|Publication number||US6972210 B2|
|Application number||US 10/485,741|
|Publication date||Dec 6, 2005|
|Filing date||Aug 30, 2002|
|Priority date||Aug 31, 2001|
|Also published as||DE60223053D1, DE60223053T2, EP1421625A1, EP1421625B1, US20040266052, WO2003019670A1|
|Publication number||10485741, 485741, PCT/2002/2980, PCT/FR/2/002980, PCT/FR/2/02980, PCT/FR/2002/002980, PCT/FR/2002/02980, PCT/FR2/002980, PCT/FR2/02980, PCT/FR2002/002980, PCT/FR2002/02980, PCT/FR2002002980, PCT/FR200202980, PCT/FR2002980, PCT/FR202980, US 6972210 B2, US 6972210B2, US-B2-6972210, US6972210 B2, US6972210B2|
|Inventors||Eric Pourquier, Philippe Rommeveaux|
|Original Assignee||Atmel Grenoble S.A.|
|Export Citation||BiBTeX, EndNote, RefMan|
|Patent Citations (10), Classifications (21), Legal Events (3)|
|External Links: USPTO, USPTO Assignment, Espacenet|
The present application is based on International Application No. PCT/FR02/02980 filed Aug. 30, 2002, entitled “METHOD FOR MAKING A COLOR IMAGE SENSOR WITH PAD-TO-PAD SOLDERED SUPPORTING SUBSTRATE”, which in turn corresponds to French Application FR 01/11337 filed Aug. 31, 2001, and priority is hereby claimed under 35 USC Section 119 based on these applications. Each of these applications are hereby incorporated by reference herein in their entirety into this application.
The invention relates to electronic image sensors, and especially to very small-sized sensors with dimensions that enable the making of miniature cameras such as those that are to be incorporated into a portable telephone.
Apart from great compactness, the image sensor should have high sensitivity under weak light and good colorimetrical performance.
Furthermore, the entire camera needs to be made by the most economical methods possible so that the apparatus is not prohibitively costly.
To achieve this result, it is sought, firstly, to make the image sensor and the electronic processing circuits if possible on a same silicon substrate and, secondly, as far as possible, to carry out the deposition of the different layers, the etching operations, the heat-processing operations etc. collectively on a silicon wafer comprising many identical sensors and then dice the wafer into individual sensors.
However, the methods hitherto proposed for making color image sensors and the structures of these sensors are not entirely satisfactory from this viewpoint. The methods of manufacture are not industrially efficient; they remain far too costly and their efficiency is far too low for large-scale manufacturing applications, or else the performance of the image sensor is not high enough.
The present invention proposes a method of manufacture and a corresponding image sensor that minimizes the costs of manufacture while having good qualities, and especially compactness, high sensitivity and high colorimetrical performance.
To this end, the invention proposes a method for making an image sensor, comprising:
The substrate may be a simple supporting substrate to rigidly hold the semiconductive wafer before, during or after its thinning.
However, it can also be planned that the substrate which bears interconnection pads will also bear interconnection conductors and, possibly, also active and passive circuit elements, for example control circuits for the image detection circuits present in the semiconductive wafer, or again signal-processing circuits associated with the image sensor.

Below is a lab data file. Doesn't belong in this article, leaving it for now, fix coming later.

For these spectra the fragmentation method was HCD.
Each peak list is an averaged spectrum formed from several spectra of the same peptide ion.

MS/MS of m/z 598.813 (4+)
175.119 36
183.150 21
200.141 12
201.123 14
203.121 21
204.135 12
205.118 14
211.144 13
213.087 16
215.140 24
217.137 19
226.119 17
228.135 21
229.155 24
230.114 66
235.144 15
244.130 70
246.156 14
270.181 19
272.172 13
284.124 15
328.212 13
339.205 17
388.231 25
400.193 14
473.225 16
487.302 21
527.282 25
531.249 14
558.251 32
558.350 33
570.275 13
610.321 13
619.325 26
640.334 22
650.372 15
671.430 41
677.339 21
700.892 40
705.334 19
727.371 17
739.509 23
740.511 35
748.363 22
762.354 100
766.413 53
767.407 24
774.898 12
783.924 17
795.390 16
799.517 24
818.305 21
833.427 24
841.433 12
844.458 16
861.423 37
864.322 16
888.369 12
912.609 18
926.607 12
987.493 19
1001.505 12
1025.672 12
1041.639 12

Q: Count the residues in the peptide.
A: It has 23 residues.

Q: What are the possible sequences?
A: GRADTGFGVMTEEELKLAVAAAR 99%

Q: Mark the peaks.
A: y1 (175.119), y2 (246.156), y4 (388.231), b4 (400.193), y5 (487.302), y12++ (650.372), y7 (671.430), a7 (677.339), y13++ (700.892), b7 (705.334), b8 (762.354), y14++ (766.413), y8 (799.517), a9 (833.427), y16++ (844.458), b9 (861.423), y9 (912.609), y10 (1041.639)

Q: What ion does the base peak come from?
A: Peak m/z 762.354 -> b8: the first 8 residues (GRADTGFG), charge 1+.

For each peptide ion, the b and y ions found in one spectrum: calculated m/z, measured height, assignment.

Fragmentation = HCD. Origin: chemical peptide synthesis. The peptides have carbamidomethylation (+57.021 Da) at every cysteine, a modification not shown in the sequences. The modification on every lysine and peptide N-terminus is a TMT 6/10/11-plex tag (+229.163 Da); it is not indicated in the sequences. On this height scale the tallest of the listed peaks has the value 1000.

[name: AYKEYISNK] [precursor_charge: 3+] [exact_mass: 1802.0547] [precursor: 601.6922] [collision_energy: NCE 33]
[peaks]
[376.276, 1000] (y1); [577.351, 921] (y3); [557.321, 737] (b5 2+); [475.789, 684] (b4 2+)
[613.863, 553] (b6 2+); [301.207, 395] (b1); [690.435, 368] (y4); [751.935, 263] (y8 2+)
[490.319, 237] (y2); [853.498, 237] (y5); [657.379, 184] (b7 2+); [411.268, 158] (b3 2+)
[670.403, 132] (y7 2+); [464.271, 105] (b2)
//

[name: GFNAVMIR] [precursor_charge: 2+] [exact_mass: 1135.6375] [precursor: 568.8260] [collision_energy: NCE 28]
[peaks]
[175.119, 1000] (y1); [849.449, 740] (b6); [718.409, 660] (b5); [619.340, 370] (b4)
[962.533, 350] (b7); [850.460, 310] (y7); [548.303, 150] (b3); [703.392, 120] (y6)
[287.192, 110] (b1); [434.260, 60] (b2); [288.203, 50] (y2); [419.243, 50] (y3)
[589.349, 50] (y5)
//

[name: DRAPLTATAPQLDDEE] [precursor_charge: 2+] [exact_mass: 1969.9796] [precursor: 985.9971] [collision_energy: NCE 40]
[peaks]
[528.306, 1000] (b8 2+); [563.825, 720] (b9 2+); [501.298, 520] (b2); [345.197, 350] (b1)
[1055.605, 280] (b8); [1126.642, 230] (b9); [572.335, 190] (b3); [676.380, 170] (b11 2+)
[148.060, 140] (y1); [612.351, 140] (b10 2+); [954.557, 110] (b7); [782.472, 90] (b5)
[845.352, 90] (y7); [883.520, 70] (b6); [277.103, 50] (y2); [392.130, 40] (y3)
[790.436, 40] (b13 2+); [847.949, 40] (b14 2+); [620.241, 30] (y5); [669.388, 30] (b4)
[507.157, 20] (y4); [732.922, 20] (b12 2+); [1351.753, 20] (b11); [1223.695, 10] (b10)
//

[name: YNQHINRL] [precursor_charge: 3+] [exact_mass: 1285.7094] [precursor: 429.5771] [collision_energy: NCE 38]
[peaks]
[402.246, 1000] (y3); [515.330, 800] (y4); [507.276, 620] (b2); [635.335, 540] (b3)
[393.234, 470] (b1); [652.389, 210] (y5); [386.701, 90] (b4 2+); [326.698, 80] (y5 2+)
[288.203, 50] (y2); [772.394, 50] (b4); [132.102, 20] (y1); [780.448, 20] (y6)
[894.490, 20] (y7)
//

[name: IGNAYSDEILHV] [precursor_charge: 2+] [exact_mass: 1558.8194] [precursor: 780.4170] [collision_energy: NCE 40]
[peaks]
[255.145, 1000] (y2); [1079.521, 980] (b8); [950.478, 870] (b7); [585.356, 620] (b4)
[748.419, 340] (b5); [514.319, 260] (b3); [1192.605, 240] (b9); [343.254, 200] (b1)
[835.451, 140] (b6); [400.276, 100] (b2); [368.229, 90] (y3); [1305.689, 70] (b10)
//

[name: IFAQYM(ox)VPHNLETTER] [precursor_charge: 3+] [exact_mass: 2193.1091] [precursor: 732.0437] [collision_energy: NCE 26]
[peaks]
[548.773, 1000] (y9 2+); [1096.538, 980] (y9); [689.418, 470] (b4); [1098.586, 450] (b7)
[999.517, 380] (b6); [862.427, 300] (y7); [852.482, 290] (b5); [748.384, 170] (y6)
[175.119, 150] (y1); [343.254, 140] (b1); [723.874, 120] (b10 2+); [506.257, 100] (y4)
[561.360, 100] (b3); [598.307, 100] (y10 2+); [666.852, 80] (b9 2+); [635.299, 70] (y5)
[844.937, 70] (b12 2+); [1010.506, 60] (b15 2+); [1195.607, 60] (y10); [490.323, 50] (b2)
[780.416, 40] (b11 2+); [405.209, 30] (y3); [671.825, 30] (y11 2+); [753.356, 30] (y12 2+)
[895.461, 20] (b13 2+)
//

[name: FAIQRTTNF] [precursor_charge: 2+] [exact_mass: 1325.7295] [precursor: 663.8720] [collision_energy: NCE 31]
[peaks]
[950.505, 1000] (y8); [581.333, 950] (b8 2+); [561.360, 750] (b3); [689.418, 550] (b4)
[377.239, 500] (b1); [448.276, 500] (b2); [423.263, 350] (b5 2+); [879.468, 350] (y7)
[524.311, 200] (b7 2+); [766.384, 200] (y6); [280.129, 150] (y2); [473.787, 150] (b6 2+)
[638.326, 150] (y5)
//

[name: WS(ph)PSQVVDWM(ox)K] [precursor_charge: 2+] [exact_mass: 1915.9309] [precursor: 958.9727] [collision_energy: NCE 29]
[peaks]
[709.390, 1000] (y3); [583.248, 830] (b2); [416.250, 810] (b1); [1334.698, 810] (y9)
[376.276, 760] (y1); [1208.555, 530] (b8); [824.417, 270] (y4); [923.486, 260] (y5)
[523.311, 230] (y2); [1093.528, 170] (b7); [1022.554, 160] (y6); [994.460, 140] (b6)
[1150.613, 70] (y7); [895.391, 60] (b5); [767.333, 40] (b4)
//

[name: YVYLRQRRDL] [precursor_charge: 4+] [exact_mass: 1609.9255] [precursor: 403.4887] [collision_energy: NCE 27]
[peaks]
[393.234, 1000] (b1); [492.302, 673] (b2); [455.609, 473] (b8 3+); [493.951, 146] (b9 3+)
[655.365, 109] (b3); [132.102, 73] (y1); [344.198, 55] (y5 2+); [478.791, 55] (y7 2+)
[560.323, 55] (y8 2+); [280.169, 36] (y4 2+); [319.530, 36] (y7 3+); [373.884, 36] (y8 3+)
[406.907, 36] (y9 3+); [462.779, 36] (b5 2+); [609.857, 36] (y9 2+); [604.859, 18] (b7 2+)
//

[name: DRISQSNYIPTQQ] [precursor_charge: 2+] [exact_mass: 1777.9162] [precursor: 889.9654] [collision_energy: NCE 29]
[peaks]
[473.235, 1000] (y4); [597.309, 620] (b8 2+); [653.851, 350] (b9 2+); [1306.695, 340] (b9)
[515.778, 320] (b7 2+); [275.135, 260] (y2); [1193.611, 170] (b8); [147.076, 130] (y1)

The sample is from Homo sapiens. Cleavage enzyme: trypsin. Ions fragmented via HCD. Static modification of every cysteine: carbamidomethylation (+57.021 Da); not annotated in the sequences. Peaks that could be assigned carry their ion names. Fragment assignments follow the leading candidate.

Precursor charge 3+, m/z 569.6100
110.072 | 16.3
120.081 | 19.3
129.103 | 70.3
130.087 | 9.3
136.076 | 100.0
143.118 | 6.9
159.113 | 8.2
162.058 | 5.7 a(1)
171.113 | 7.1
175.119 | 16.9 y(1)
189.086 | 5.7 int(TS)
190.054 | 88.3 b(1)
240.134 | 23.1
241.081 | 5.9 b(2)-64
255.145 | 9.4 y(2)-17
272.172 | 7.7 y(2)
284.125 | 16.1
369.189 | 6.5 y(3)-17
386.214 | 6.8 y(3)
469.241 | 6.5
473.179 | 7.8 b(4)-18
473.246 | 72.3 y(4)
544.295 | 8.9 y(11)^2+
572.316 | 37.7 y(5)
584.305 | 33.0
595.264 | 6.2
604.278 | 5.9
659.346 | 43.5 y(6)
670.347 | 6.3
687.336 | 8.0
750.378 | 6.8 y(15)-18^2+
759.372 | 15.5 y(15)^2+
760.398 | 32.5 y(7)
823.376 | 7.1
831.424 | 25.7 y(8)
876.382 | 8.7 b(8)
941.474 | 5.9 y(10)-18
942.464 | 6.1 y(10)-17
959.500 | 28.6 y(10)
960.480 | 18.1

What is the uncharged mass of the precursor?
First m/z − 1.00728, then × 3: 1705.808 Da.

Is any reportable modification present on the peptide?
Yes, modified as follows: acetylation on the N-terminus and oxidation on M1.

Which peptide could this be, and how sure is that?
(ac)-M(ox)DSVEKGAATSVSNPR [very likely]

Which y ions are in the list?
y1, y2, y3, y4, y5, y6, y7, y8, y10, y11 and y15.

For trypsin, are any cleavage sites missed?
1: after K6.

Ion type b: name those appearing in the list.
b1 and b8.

After the thinning of the semiconductive wafer, in principle deep apertures will be formed in the thickness of the remaining semiconductive layer. These apertures will extend to the lower surface of the connection pads which will have been formed beforehand on the wafer, prior to transfer to the substrate. These apertures enable access to the pads which will then constitute input/output pads of the sensor.
The semiconductive wafer will be transferred to the substrate for example by ball reflow using indium balls placed on the pads while the wafer and the substrate are in contact with their facing pads.
The active zones of the wafer may comprise a matrix of photosensitive elements as well as control circuits of the matrix and associated image-processing circuits receiving signals coming from the photosensitive elements of the active zone.
The thinning of the semiconductive wafer after transfer to the substrate and before the deposition of the color filters can be done in many different ways: thinning by lapping, chemical thinning, a combination of both types of thinning (firstly mechanical thinning and then chemical finishing or else mechanical machining in the presence of chemicals). The thinning can also be done by a preliminary embrittlement of the wafer at the desired cutting plane, in particular by in-depth hydrogen implantation in the desired dicing plane. In this case, the hydrogen implantation is done at a shallow depth in the semiconductive wafer before the transfer of the wafer to the substrate. The thinning is then done by heat processing which dissociates the wafer at the level of the implanted dicing plane, leaving a thin semiconductive layer in contact with the substrate.
The very great thinning of the wafer reduces its thickness from several hundreds of micrometers before transfer to the substrate to 3 to 20 micrometers after transfer to the substrate. Thinning is a major factor in the quality of the sensors since it enhances colorimetrical performance and sensitivity. With non-thinned sensors, illuminated by the side in which the many insulating and conductive layers that serve to define the image detection circuits are formed, the light that has crossed a color filter is scattered over photosensitive dots corresponding to different colors, thus impairing colorimetrical performance. Furthermore, the sensitivity of a thinned sensor is improved because the photons reach a wider silicon region than in the case of the non-thinned sensors, since they are not stopped by the metal layers which are opaque and take up a large part of the surface area corresponding to each photosensitive dot.
It will be understood that the thinning, however, complicates the problems of manufacture because, after thinning, the silicon loses its rigidity and becomes very brittle, and that, furthermore, there arises the problem of connecting the image detection circuits with the exterior. The solution of the invention mitigates this difficulty and enables the efficient fabrication of the image sensors.
For example, the thickness of the substrate is about 500 micrometers for a substrate with a diameter of 15 to 20 cm. The thickness of the silicon wafer is 500 to 1000 micrometers before thinning (with a diameter of 15 to 30 centimeters), and then 3 to 20 micrometers after thinning.